Anatolian Cultural Themes at Work Here
by Fred Roberts
“Grup Şimşek is an “outernational” band featuring Derya Yildirim, a virtuoso of the Turkish instrument saz, along with Graham Mushnik (organ) and Antonin Voyant (guitar) of l’Orchestre du Montplaisant and Greta Eacott, British composer and percussionist. Kar Yağar is their LP debut, following their 2017 EP Nem Kaldi which put them on the radar with their unique blend of Anatolian culture. Folk songs in funky psychedelic interpretations with mesmerizing vocals in Turkish by Derya. It was a hint of what was to come.
The album holds 12 tracks, interpretations of Anatolian folk songs along with several original compositions by the band. The cultural moments they curated build a fascinating mosaic of Turkish culture and history. Üç Kız Bir Ana which opens the album tells the story of three daughters and one mother returning from the fields to discover the father has died. It’s a song widely sung in the Kars region of Turkey, and shows us how his memory is kept alive by oral tradition. Hekimoğlu Derler Benim Aslıma sings of a virtuous rebellion, and its idolized hero, known for his bravery, courage and humanitarian nature. It would be fascinating to see how this story lives and evolves over the next generations. An especially poignant song is their version of Dom Dom Kurşunu, a song by Mahzuni Şerif based on a true incident. Şerif is playing his guitar and singing at a cafe, when a gunman tries to kill him. The bullet misses and kills a friend instead, the song written as his requiem. The songs are translated and explained in the liner notes.
One particular quality of the album transforms it into a notable work of art. It is the deep respect and appreciation that resonates from the interpretations. One senses the substance of culture that is brought to life. The band’s own compositions blend seamlessly into this garden of homages, so that even if they are new, it seems as if they have existed for decades or longer. Seni Hala has to be a folk melody of ages past but it isn’t. It is Derya’s voice, her oud, the sound of a beautiful language that merge transcendentally in an entirely original creation. The piece Nefes, a lovely flute improvisation by Antonin, evokes images of ancient times, the sound carrying over the hills and into the moonlight as shepherds listen. Their instrumental Kurk defines the sound of the band: the tones of a church organ, sacred but at the same time playfully psychedelic, the bağlama following along, in a call and response with the electric guitar, and a steady rhythm that erupts into a dance. There is very often the sense of a communal dance, a fellowship of joy and celebration in the songs of the album, especially on Ey Şahin Bakişlim and Oy Oy Emine.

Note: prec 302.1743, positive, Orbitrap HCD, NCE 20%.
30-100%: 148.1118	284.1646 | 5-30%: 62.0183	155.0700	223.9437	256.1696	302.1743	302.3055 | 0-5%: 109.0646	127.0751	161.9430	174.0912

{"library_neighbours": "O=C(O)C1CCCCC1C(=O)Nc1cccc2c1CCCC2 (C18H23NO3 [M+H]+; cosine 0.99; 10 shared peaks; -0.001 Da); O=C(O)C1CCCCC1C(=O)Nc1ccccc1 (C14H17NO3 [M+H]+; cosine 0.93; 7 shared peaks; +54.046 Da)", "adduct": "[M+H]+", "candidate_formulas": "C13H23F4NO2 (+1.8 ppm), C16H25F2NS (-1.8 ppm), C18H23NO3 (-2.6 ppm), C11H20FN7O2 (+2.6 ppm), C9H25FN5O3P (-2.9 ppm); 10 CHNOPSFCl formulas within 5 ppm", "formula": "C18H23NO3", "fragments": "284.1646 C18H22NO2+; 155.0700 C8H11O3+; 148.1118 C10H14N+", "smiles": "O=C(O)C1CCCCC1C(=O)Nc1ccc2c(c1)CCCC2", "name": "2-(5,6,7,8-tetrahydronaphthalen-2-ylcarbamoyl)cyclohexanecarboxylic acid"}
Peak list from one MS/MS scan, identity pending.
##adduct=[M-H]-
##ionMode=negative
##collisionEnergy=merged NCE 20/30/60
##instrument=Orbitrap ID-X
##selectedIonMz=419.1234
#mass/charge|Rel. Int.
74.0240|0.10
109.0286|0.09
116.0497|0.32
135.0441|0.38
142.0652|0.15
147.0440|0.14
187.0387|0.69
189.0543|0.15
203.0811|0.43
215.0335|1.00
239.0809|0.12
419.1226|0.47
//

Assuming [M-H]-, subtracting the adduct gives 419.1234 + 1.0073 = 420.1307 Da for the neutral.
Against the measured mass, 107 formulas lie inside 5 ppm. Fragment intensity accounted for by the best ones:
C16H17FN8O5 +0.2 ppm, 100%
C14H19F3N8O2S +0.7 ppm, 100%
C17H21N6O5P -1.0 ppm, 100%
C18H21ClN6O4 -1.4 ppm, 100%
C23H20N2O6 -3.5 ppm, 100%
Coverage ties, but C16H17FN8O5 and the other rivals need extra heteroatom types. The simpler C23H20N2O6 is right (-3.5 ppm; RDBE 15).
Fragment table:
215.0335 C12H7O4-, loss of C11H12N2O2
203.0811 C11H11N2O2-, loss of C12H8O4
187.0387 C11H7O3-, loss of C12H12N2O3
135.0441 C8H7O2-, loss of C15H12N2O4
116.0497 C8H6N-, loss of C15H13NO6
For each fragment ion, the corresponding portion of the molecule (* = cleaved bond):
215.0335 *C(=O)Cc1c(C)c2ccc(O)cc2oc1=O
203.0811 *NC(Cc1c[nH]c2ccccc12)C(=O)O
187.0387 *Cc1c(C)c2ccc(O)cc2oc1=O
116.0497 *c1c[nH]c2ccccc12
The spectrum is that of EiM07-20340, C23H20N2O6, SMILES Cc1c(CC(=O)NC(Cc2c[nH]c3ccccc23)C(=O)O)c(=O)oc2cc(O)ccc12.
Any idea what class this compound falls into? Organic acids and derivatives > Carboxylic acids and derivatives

Two stellar moments present themselves on album. The first is the song Kar Yagar which means “snow falls” (words and music by Derya), a melancholy statement of lost love. Snow will fall in the summer since you are gone. It makes me fall in love with Anatolian music. In Cocuklar (Children) the band pay their respect to the poet Nâzım Hikmet Ran (1902-63) with an instrumental including a narration of one of his poems by Derya’s father. Mustafa Yildirim is a music enthusiast who taught his daughter to play saz. This album bears the fruits of that heritage.
About the reviewer:
Fred Roberts is a native of Cincinnati living in Germany since 1987 who enjoys subverting the arbitrary commercial process in which great works often go unrecognized. He has a dual B.S. in Computer Science and Psychology from Northern Kentucky University (1984) and a Masters in Psychology from Bielefeld Universität (1999). He contributed short stories to the early ezine “D A D A RIVISTA CULTURALE E/O TELEMATICA” (1995/96), and later to the short-lived Greenbeard Magazine, in 1997 receiving a Google Blog of Note citation for his Weblog indeterminacy.blogspot.com where he wrote 428 “one-minute short stories” inspired by found photos. Fred is also creator and designer of Elbot.com, an award-winning AI system. His interests include literature, film, photography and discovering all the well-kept sounds Europe has to offer.
And don’t forget to check out Fred’s monthly playlists!